In our previous and first part of this series, we discussed how money serves three primary functions – means of exchange, storage of value, unit of account. We also explored how human beings paid for goods and services before metal coins and paper bills were around.
In today’s second part, we will describe how the global banking and financial system started with the establishment of banks in 14th century Italy and what developments eventually led to the creation of central banks in charge of issuing currencies and managing financial and price stability.
How do central banks, monetary policy and inflation go together – and what is their impact on the way we use money today? Read on to find out more…
1. Building Banks
The functions of money intertwine when we consider the factor time. Some people need to buy things now – but don’t have sufficient money to do so. Others have more money than they currently need and want to store that value, investing it. This is how banks originally came about, its center was Northern Italy where Giovanni Medici founded Medici bank, the world’s first bank in 1397.
The business model of (retail) banks can be described as the “lending-and-saving-system”. It basically works as follows: savers bring their assets to banks and store it in their account while earning interest. Mortgage lenders/credit takers can take out a loan to receive money now while having to pay back the principal (in installments) plus additional interest as a service fee and compensation of lost opportunities cost of investment.
Banks eventually became the one-stop-shop for all monetary needs and services people required. Soon, people stored their money in their bank accounts instead of hoarding coins and bills at home. Through the usage of debit and standing orders in the 20th century, electronic payment replaced physical payment. On the order of customers, banks transferred money between bank accounts without money ever being exchanged physically.
Banks charge for their services for account holding fees and transaction fees for each transaction. Trade relations grew, local banks were complemented by regional banks, national banks, and eventually connected in a developing global banking and financial system.
2. Establishment of central banks.
As more and more banks were founded, eventually a network of banks connected to a banking system that was handling the supply of money within certain nations. However, such an uncoordinated system faced various issues. It was especially hard to resolve transactions between banks, in some cases strong inflation of currencies was the result of multiple banks issuing too much money.
To solve these problems, central banks were established, given authority to enforce policies that affect a country’s money supply and credit and to issue the national currency. Central banks also stored a nation’s gold reserves and had to make sure that the issuance of currency was sticking to a determined fixed weight of gold.
Central banks supply a nation with money through the following process: commercial banks deposit a certain amount of money with the central bank which then lends banks a multiple of that amount for these banks to bring into circulation through the issuance of credits to their clients. The goals of central banks are to ensure price stability, a stable economy, and financial stability. Their power comes at a high cost: As they are independent of governments, through intentional manipulation of unintentional actions they could theoretically cause major inflation that would end up breaking the entire banking and financial system.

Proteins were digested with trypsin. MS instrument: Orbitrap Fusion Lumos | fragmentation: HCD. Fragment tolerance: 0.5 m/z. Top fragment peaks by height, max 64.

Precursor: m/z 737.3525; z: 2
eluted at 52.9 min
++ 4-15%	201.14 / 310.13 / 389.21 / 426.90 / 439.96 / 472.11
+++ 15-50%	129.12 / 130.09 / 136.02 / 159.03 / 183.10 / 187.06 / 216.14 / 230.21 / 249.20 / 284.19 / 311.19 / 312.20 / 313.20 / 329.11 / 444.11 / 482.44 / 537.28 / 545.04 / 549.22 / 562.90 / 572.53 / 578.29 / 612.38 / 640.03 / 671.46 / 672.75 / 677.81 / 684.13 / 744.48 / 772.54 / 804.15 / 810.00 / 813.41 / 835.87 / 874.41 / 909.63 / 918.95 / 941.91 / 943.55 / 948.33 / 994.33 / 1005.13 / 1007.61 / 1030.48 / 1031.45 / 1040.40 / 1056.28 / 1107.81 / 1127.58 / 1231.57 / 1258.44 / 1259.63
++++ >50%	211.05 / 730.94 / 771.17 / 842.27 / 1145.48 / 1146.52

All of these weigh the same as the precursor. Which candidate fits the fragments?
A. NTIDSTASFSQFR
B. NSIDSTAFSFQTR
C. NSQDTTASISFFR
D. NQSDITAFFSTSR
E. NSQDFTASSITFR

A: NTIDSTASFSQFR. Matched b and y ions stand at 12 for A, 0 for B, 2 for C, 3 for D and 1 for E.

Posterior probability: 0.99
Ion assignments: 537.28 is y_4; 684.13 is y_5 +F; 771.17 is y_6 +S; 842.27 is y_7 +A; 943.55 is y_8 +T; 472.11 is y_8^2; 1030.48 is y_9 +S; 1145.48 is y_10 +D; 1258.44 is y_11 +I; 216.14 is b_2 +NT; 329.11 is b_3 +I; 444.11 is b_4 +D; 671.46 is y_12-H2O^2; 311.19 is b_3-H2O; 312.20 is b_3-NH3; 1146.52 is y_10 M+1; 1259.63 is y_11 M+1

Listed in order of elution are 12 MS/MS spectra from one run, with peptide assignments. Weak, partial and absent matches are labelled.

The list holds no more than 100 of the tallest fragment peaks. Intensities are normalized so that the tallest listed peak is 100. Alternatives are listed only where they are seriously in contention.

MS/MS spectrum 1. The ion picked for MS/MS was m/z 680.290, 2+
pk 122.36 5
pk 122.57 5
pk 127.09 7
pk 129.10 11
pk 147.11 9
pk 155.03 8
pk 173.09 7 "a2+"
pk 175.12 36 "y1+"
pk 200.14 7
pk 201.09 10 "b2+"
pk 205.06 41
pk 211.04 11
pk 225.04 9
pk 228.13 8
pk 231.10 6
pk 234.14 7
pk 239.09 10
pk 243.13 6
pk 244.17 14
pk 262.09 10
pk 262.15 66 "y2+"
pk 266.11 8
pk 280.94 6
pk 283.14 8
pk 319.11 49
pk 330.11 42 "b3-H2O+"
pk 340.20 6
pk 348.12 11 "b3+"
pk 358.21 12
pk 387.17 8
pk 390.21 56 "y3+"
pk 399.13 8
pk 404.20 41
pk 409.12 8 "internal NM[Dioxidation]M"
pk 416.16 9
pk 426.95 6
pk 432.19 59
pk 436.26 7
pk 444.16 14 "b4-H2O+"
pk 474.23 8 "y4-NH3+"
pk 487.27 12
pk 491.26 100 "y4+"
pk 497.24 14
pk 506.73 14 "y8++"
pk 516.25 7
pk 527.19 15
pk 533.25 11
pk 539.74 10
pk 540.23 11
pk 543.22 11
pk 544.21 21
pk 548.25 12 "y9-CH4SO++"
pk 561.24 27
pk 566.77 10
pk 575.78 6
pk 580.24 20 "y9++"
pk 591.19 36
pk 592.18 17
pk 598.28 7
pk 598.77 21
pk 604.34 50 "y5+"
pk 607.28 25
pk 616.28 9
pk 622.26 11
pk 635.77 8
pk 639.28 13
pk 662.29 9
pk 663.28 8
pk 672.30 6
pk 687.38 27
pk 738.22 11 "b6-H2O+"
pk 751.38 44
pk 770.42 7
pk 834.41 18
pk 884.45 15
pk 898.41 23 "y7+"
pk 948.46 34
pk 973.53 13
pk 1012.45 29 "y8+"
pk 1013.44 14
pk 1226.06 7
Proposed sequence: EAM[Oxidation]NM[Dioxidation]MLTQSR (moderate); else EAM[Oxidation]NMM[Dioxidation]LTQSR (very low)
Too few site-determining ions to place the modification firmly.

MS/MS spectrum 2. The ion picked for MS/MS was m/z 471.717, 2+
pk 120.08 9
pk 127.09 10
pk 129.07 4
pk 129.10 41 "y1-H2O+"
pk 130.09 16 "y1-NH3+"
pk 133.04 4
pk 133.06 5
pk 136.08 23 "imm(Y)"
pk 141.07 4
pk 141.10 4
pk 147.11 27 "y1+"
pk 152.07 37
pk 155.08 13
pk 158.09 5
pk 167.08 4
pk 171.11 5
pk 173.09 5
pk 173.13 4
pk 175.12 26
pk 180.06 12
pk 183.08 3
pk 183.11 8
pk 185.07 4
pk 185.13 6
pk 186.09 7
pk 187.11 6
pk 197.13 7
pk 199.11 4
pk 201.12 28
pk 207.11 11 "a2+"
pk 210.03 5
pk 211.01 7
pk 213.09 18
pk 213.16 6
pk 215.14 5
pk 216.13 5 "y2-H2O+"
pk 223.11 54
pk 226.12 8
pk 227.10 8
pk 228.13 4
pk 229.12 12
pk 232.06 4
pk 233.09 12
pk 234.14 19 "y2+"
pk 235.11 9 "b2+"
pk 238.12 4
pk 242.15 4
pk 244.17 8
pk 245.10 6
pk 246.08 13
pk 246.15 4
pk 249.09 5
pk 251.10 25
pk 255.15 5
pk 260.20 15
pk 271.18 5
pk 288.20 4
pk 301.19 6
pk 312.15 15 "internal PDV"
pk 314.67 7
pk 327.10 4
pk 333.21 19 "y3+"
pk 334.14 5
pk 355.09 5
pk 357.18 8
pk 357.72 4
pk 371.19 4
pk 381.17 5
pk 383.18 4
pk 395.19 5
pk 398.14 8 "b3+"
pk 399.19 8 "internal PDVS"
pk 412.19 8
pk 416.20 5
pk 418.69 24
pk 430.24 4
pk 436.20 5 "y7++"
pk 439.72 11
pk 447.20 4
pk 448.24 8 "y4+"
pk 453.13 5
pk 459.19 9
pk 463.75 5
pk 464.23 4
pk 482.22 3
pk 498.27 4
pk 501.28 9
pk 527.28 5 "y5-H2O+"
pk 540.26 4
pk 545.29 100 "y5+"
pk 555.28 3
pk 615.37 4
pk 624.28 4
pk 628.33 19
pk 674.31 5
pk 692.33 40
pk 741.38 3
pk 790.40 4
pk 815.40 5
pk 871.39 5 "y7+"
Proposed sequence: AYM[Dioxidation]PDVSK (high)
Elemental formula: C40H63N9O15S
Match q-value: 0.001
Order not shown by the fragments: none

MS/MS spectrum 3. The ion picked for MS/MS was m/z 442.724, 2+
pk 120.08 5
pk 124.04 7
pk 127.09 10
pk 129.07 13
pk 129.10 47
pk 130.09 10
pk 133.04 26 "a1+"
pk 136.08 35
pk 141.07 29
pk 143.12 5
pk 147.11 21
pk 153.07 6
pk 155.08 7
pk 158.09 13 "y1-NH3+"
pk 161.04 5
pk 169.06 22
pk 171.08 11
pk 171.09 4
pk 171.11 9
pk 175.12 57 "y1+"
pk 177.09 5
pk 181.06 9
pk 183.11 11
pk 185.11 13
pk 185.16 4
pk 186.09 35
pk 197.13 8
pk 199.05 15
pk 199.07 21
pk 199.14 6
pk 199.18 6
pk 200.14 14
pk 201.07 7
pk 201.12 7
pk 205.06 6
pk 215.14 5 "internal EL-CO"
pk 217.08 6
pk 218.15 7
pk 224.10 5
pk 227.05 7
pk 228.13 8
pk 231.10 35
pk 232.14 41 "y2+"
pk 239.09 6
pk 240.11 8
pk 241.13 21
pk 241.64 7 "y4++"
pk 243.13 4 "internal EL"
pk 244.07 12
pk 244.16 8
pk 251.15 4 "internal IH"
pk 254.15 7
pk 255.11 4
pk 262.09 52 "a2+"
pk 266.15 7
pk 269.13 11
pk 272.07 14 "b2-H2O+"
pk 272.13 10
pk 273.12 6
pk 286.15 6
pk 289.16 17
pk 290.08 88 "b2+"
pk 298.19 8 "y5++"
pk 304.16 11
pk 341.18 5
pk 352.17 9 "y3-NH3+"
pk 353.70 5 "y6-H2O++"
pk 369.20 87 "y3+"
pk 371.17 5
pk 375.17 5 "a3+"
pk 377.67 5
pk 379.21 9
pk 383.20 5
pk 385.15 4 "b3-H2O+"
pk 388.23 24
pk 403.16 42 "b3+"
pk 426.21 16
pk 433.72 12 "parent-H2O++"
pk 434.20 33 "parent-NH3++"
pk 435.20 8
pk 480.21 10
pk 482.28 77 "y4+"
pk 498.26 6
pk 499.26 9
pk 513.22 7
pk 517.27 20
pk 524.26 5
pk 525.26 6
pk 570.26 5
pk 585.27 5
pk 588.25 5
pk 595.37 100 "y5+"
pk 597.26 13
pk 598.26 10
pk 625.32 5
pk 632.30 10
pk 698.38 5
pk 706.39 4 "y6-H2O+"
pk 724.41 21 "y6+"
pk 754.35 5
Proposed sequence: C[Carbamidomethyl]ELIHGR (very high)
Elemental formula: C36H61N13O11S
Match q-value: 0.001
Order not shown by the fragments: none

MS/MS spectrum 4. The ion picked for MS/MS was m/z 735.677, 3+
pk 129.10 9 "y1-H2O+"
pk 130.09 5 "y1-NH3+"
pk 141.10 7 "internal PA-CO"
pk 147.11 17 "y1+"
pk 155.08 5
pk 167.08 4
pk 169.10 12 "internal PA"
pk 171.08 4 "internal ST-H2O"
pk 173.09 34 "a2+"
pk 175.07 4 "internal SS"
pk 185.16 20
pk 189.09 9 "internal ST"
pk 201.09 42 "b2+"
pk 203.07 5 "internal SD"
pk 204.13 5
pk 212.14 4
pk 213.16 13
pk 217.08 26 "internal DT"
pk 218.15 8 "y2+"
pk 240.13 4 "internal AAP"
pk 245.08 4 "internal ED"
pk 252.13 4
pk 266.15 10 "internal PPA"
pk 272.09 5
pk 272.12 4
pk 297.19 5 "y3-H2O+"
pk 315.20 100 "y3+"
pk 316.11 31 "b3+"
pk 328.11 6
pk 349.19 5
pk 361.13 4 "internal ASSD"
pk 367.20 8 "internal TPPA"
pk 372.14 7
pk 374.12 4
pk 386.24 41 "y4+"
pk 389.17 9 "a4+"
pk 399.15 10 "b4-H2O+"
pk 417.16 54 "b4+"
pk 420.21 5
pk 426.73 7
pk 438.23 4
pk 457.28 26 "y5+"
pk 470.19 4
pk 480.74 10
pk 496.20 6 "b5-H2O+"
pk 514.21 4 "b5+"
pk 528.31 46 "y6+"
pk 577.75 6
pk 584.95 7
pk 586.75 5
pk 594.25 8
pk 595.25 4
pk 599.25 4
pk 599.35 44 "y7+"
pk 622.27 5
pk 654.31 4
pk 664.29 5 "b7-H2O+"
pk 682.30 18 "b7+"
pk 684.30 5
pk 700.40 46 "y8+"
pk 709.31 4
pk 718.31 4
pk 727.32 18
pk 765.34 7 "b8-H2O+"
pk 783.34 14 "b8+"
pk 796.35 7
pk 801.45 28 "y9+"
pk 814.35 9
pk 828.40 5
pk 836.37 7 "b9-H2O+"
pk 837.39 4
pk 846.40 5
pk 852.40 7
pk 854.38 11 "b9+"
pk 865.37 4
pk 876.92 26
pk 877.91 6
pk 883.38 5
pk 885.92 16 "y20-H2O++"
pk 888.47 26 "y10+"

3. Money and Inflation
In the early 1970s, the world stopped pegging the value of money to gold (= “the gold standard”) – led by US President Richard Nixon doing so for the US-dollar. As a result, world currencies became so-called “fiat currencies”, meaning currencies that are not backed by any commodity. Hence, nowadays the only thing that separates a banknote from any other piece of paper is, basically, trust, and this is very important!
With fiat money, the value of money is only related to its supply. The more money central banks print, the less each unit of currency is worth. Inflation is the creeping constant killer of monetary value. As inflation is ongoing, people need to look for ways to invest their money in order for it not to lose value, ideally even gain some value.
Central banks are the key institution that issues a nation’s currency and is responsible for managing its financial and price stability. Through depositing money with a central bank, conventional banks can bring a multiple of that money into circulation with the issuance of credit loans to business and retail clients.
Over time, banks became the one-stop-shop attending to all their client’s financial needs. With banks, clients can invest, save money or receive money in the form of credit loans or send money to other businesses and individuals.
Since the 1970s, money is no longer backed by gold – we now live in a world of fiat currencies, coined by ongoing inflation as central banks issue more and more money.
In our next and final part 3 of our series, we are going to look at international forex markets and currency exchange. Moreover, we will talk about the consequential global financial crisis of 2008-2009 and its aftereffects still prevalent in our monetary system today. Last but not least, we will talk about digital payments and cryptocurrencies and how they are going to shape the future of money. Be sure to check in!